Let’s Make a Deal

I love this problem – even though it is just an exercise – it’s still kind of fun to work out.

It is also known as The Monty Hall and was floating around a while back in the early 1990’s on Marilyn vos Savant’s web page. Most of my current students have little or no idea who Monty Hall is and so I have fun explaining to them the whole idea behind the game show, Let’s Make a Deal.

Anyway, readers of this blog are probably familiar with the show and the problem, but for completeness sake, here it is in a nutshell.

You are on a game show where there are 3 doors. Behind two of the doors is a mule, and behind the third door is a Cadillac. You choose a door. The host then gives you an opportunity to switch your choice after opening one of the three doors – not the one you chose, of course – and revealing what is behind it. The question is, should you switch or keep to your original choice?

You have no doubt already clicked on the link above and checked out the solution, so you know that in the long run it is actually to your advantage to switch after the host reveals what is behind one of the unopened doors. But I have another question for you: What if there are 4 doors, and after you select one, the host reveals what is behind one of the remaining 3 doors – not the one you selected, of course – and gives you the option of switching. What should you do? And what is the exact probability of winning or losing in any case?

I’ll post an answer soon – unless you beat me to it! No Googling, now!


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3 Responses to “Let’s Make a Deal”

  1. Christopher Danielson Says:

    In your new scenario, are there prizes behind 3 doors? or only behind 2 doors?

    The original problem is a lovely one, but for perhaps a different reason than many problems. It’s lovely because the solution defies our intuition. It SEEMS like it should be a 50-50 proposition, but it’s not.

    So then here’s the interesting teaching and learning question for me…what sorts of evidence will students accept (really accept, not just nod their heads to) that their intuition is wrong? What sorts of questions do they need to work on in order to develop new intuitions?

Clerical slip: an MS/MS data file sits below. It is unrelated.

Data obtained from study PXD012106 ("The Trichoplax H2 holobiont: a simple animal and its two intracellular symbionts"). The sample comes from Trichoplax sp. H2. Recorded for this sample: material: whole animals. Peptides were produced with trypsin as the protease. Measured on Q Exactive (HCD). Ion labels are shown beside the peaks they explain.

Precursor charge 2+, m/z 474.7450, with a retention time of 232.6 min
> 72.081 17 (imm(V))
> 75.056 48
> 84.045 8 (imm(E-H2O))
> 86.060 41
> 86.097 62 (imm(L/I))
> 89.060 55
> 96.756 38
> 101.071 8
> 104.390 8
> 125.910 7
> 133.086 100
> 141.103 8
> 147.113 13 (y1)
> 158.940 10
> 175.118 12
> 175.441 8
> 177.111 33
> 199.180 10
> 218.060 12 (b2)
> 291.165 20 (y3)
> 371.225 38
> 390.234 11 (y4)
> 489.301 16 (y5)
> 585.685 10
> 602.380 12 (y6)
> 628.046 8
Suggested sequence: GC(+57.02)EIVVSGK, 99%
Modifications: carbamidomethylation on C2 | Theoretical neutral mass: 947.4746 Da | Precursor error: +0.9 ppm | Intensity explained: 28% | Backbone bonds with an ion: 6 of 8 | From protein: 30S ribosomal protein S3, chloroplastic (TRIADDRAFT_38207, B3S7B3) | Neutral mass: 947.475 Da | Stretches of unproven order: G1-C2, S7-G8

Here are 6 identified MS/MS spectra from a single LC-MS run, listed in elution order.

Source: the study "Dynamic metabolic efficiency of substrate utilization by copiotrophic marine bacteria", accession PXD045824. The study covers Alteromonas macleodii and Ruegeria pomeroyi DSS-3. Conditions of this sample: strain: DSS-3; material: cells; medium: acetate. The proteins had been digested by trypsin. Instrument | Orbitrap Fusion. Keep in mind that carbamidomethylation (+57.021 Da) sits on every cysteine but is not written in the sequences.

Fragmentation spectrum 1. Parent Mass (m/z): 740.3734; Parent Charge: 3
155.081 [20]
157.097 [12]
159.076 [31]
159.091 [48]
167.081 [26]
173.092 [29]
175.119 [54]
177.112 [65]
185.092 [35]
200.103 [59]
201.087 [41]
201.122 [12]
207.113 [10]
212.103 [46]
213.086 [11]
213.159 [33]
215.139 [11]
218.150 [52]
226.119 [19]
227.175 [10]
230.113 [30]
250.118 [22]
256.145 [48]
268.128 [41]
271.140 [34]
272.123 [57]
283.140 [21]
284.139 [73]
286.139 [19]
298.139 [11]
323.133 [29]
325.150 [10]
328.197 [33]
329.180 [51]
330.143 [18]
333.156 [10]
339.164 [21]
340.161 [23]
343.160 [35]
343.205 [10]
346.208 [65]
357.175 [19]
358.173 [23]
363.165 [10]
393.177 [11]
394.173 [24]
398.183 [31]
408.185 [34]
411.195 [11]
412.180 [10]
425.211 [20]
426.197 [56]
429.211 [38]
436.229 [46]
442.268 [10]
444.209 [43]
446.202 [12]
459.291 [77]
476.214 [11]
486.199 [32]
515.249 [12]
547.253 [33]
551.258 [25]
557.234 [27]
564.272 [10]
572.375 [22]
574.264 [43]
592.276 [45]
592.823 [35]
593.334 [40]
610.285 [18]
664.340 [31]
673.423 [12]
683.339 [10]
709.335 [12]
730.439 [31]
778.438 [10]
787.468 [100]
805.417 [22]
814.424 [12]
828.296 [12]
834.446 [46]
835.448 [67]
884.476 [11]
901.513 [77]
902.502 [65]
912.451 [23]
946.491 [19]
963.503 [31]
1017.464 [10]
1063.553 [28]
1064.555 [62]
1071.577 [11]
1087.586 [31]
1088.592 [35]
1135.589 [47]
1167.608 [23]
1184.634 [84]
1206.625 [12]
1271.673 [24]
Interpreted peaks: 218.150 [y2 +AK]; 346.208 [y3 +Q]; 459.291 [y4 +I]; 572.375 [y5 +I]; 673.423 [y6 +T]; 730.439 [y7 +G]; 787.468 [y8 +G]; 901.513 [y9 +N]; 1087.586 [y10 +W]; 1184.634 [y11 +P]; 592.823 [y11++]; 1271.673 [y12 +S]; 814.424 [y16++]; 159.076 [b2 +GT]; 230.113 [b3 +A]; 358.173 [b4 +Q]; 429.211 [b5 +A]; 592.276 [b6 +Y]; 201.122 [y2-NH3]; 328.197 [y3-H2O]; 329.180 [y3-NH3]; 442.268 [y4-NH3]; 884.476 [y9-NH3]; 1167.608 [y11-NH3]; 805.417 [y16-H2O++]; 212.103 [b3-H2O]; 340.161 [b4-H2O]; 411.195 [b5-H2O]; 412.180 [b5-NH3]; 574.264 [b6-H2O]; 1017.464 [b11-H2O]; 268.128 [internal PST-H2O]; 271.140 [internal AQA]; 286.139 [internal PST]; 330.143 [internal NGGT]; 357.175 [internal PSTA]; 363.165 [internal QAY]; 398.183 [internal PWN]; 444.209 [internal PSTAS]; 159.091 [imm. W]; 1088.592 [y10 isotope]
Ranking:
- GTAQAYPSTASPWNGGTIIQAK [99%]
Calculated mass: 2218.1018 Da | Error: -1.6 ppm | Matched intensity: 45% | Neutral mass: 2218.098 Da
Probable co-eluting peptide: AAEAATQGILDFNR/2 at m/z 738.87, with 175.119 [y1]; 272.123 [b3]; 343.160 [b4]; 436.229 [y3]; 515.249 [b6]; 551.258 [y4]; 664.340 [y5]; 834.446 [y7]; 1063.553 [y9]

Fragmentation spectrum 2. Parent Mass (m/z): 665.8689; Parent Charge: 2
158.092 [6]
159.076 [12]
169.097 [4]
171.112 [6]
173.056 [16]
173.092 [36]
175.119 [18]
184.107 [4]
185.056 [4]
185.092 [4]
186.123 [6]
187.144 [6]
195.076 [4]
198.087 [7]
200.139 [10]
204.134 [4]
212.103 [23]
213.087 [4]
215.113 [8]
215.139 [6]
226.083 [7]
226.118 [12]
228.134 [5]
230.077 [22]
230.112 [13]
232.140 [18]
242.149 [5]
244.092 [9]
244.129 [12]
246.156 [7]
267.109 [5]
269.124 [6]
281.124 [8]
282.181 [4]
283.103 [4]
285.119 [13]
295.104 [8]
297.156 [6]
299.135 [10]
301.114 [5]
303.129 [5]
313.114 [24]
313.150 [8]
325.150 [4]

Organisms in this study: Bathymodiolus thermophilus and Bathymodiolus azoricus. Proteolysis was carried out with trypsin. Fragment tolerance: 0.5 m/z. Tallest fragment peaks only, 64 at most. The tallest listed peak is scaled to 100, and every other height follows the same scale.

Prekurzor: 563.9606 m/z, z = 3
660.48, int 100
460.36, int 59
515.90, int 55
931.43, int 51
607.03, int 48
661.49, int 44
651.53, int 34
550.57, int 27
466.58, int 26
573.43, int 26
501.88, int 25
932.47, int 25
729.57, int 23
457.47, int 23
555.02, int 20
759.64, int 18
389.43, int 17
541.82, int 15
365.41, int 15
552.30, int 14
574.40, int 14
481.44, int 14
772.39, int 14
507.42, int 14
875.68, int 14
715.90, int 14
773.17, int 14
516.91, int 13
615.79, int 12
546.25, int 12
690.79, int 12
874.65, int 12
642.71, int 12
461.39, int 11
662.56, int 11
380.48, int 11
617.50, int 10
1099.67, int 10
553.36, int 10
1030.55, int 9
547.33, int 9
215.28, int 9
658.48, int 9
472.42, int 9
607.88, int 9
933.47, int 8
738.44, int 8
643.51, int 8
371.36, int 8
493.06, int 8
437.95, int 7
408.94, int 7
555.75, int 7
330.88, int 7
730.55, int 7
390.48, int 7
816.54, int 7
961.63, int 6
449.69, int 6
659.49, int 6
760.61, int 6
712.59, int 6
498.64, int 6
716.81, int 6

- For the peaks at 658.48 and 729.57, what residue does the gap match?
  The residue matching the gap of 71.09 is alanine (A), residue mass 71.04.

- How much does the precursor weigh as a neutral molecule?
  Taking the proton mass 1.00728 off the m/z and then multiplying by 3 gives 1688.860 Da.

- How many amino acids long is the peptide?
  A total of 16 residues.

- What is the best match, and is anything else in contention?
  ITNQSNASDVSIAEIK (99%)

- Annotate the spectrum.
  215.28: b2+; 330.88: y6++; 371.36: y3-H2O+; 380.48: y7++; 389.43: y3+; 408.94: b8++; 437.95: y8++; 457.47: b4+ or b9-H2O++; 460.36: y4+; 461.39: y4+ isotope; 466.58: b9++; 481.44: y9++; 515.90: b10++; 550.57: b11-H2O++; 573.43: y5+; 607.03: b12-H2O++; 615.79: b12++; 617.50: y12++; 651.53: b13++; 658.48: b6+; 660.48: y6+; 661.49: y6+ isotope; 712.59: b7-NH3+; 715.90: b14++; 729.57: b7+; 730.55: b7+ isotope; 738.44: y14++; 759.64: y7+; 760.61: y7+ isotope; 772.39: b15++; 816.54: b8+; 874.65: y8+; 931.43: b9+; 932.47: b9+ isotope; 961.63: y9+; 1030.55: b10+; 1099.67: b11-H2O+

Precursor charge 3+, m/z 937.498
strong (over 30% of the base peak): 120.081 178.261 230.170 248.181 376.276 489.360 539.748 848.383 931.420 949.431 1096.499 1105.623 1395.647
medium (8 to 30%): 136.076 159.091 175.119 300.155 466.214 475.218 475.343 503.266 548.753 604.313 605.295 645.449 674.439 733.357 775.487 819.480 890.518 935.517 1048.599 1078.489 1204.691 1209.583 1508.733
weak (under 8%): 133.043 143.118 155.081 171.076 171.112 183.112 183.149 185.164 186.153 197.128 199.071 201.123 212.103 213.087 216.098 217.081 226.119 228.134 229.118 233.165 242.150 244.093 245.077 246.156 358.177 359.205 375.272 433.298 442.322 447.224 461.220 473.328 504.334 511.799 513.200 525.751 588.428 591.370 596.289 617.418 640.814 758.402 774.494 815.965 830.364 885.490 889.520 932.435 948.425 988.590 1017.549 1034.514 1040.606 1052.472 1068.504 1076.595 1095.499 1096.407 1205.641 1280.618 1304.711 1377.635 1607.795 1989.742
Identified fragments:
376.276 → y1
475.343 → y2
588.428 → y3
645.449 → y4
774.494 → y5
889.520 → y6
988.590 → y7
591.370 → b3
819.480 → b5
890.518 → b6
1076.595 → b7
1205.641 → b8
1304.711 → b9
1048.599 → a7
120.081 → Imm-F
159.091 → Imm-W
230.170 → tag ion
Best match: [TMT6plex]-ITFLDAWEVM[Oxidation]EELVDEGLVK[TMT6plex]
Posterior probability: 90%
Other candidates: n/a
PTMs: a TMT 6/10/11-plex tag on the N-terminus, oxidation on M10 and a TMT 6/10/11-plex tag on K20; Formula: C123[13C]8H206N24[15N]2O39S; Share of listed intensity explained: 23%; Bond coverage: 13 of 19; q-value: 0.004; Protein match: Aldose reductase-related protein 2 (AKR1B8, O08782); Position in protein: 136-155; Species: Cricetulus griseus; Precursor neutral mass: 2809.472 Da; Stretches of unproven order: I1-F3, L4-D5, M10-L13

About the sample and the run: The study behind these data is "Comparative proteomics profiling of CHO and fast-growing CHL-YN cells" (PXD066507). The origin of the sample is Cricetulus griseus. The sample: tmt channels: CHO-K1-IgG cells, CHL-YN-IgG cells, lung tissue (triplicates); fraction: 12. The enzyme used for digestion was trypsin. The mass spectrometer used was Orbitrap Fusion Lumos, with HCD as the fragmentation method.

2. Mary Daunis Says:

    The new scenario still has only a single prize – so fours doors, one Cadillac and three mules.

    And it is true that in fact most of my students at first believe that it is a 50-50 proposition when the situation is first presented. We simulate the game using cards – students working in pairs are given 2 kings and 1 ace from a deck of playing cards. The kings represent the mules and the ace represents the Caddy. The cards are shuffled and placed face down on the table. One student, the Host, peeks to see where the ace is. The other student, the Contestant, selects a card. Then the Host reveals a king from the two unselected cards and offers an opportunity to switch. They repeat this process 20 times switching, and another 20 times not switching and record whether the prize was chosen. All of the results for the entire class are compiled and that is when the students believe that it is actually better to switch than to stay. It’s remarkable how close the experimental values come to the actual probabilities.

    Are you making any progress on the 4-door version? Or do you want to see my take on it?

  3. Four Door Monty « The Lazy Mathematician Says:

    […] so in my regular Monty post I promised an answer to the 4 door Monty question and here it […]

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